So let's move on, Obama says. But first, he conveniently had to mention individual parts of the bill that do enjoy widespread support, like the provision that Americans with pre-existing conditions can't be denied coverage. Also popular: The provision letting children stay on their parents' plans until they're 26, and the one which allows sick uninsured adults to buy coverage in high-risk pools set up by the government. Okay, now we can move on.

Of course, the political fallout of the monumental ObamaCare ruling isn't just about Obama and Romney. While much has been said about how the Supreme Court's monumental ruling will impact the November election, little has been said about how the election could impact the court itself.

Whoever wins the presidency in November will be looking at a high court with several elderly justices. Most of them are liberals: Ruth Bader Ginsburg (who has battled cancer) is 79. Stephen Breyer is 73. And Anthony Kennedy, usually the court's swing vote, is 75. The oldest true conservative: 75-year old Antonin Scalia.

Let's say Obama wins a second term. Ginsburg, Breyer, or both could choose to retire, confident that the president would pick someone of a similar ideological bent. (On the other hand, isn't that what Bush thought of Roberts?) Obama has already picked two justices. If he were to serve another four years, it is not inconceivable that he could select four, perhaps five justices in total — setting his philosophical stamp on the court for decades to come.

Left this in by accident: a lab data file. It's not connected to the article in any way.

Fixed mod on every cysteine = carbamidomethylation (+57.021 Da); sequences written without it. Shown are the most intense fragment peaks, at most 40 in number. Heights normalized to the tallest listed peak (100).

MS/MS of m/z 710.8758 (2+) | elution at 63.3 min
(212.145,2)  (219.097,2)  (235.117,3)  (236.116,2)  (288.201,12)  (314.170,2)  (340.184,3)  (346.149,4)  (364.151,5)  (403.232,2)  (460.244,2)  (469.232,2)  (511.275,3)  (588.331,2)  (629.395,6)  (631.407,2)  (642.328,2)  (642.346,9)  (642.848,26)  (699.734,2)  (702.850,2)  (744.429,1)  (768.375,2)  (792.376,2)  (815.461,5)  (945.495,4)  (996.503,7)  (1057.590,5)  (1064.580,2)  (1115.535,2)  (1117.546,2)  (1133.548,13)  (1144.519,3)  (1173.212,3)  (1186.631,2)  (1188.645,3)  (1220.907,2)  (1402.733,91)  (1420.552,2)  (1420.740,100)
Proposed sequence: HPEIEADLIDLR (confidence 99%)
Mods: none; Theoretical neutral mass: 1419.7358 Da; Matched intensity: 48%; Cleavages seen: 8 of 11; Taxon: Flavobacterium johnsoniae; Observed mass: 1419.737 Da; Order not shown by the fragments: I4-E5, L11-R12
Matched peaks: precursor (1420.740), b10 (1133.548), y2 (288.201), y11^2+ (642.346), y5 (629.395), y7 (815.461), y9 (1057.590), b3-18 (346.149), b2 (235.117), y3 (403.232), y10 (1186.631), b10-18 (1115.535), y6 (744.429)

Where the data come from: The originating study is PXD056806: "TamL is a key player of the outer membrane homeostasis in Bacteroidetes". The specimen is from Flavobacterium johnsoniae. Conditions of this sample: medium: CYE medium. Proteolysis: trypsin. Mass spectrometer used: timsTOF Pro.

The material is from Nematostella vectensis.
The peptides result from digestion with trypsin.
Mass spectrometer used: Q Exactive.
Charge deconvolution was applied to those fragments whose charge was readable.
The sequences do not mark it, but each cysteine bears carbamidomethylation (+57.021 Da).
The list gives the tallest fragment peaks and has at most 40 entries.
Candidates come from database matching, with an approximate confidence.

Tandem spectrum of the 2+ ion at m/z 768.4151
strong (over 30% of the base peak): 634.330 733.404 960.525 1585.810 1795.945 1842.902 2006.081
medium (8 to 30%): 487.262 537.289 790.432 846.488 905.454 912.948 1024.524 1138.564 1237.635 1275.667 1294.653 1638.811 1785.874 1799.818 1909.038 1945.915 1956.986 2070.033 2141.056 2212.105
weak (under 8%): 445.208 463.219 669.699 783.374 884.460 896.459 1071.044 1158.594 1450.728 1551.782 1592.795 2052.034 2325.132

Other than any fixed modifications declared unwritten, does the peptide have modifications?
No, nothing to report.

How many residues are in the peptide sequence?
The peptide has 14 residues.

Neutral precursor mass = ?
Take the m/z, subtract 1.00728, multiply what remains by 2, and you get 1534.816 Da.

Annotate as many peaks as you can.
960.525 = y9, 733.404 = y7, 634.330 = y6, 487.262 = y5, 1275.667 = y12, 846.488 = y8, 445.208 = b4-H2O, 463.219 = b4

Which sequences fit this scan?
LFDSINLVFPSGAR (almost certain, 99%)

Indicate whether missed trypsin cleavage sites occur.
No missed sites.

But the stakes are probably even higher if Romney were to win. Those liberal justices would still be the oldest and most likely to go (one way or the other), though none have indicated that they're thinking of stepping down. Could they outlast a potential eight-year Romney tenure? If he were to replace a liberal justice or two, the court would swing decisively to the right.

As for the youngest judges, two are liberals: 52-year old Elena Kagan, and Sonia Sotomayor, who turned 58 on Monday. Three are conservatives: Samuel Alito, 62, Clarence Thomas, 64 last week, and Roberts, 57, who despite the ObamaCare surprise, is still seen as a conservative. These five will be around for the foreseeable future.

By the way, whoever wins in November, here's some free advice: If you want to have a long-lasting impact on the country, nominate the youngest qualified person you can. Republican presidents seem to understand this better than Democrats. Thomas was just 43 when he was appointed by George H.W. Bush in 1991. Scalia was 50 when he was selected by Ronald Reagan, as was Roberts when he was picked by George W.

Liberal justices were appointed at somewhat older ages and thus serve shorter periods: Bill Clinton selected Ginsburg when she was 60, and Breyer when he was 55. All told, the four liberal judges on the court were on average, 54.5 when appointed; the four conservatives much younger: 49.5.

So if you think the stakes are high this November and for the next four years, consider this: Whoever you cast your ballot for — Mitt Romney or Barack Obama — you're really casting a vote that could resonate for 30 or 40 years. If that's not reason to show up the polls, then nothing is.

Read more political coverage at The Week's 2012 Election Center.